The other day during a Mets game, I heard an announcer say how "valuable" a guy like Doug Mientkiewicz is to have on your team. Unfortunately, that hasn't been the first time something like that has been uttered about the well-liked first baseman.
I believe that leadership and clubhouse chemistry play a certain role, but there is a breaking point between performance and chemistry, and Mientkiewicz surpasses that mark. A 30 year-old first baseman with only one Gold Glove (2001), Mientkiewicz has never hit over 15 home runs. Unlike John Olerud and Mark Grace, two recent defense oriented first basemen with more offensive skills, Doug has not been capable of maintaining a high batting average (.272 career) or on base percentage (.363 career). Knocking in runs hasn't been his forte' either, never surpassing 75 RBIs in a single season despite playing on several division winning clubs. For the record, Grace and Olerud knocked in 75+ RBIs four times each by the age of 30 (with many more to follow), helping to dismiss the need for "home run power" at the position, although Olerud held his own.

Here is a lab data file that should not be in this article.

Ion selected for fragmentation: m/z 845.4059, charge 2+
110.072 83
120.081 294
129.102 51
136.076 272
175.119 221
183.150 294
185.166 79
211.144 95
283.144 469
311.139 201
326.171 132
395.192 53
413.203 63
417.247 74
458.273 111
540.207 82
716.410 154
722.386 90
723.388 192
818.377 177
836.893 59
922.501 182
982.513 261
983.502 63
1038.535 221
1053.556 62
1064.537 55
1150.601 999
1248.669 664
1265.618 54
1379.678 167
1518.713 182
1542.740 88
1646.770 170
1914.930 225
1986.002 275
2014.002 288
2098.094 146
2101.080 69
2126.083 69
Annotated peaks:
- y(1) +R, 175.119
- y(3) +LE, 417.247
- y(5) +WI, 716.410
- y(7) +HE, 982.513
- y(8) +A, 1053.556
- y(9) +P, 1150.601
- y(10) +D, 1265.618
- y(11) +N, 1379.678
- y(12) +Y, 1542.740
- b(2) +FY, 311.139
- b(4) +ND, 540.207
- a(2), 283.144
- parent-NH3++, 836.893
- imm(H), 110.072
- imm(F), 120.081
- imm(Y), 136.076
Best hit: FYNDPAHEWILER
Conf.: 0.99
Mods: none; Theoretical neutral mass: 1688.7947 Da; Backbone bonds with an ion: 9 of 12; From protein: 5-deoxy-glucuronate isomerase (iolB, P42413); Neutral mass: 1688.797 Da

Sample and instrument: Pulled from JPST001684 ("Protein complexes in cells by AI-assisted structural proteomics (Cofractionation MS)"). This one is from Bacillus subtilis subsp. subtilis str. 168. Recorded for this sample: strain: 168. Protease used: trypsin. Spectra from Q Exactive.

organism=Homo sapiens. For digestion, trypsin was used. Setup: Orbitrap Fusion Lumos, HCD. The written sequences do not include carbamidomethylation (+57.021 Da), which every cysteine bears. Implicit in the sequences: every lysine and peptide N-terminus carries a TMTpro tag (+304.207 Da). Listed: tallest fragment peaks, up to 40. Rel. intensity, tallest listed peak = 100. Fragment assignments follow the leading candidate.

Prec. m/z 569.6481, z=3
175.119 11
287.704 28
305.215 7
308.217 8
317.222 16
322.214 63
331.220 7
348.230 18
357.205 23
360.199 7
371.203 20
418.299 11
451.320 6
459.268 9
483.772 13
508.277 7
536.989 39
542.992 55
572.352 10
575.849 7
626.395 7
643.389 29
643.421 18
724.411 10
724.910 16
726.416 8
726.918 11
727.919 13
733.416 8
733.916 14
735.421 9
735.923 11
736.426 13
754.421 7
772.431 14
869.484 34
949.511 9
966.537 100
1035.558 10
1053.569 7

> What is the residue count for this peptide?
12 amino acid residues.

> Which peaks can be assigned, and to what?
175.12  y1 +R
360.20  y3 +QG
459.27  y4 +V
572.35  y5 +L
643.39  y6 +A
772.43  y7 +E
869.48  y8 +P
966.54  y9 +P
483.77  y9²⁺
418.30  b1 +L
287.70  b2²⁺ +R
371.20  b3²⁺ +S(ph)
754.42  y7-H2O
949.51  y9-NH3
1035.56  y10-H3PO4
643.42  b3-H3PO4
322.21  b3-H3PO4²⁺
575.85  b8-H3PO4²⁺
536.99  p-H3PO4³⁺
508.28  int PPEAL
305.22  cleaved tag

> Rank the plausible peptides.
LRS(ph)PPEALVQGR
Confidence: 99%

My point? If you told me my first baseman would be a decent fielder and an average hitter with little power, I would tell you that I can find about 20 first basemen in the league more "valuable" than that.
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First baseman Phil Nevin, to my surprise, has been playing since 1995 but only has 174 home runs to his credit. I always thought of him as more of a power hitter, but his inability to stay healthy has taken its toll on his career stats.
Different year, same results: Last year's NL ERA leader Jake Peavy dominated the competition again, striking out 10 Pirates last night while throwing 6 2/3 innings of shutout ball. Unfortunately for Peavy (and his fantasy owners), the Padres waited until the 12th inning to score their first run.
How different can one baseball game be from another? The Indians - White Sox game clocked in at a swift 1:51 (I've seen "chick flick" movies that were longer) while the Diamondbacks - Cubs marathon finished in 3:16 (even outlasting a Lord of the Rings movie).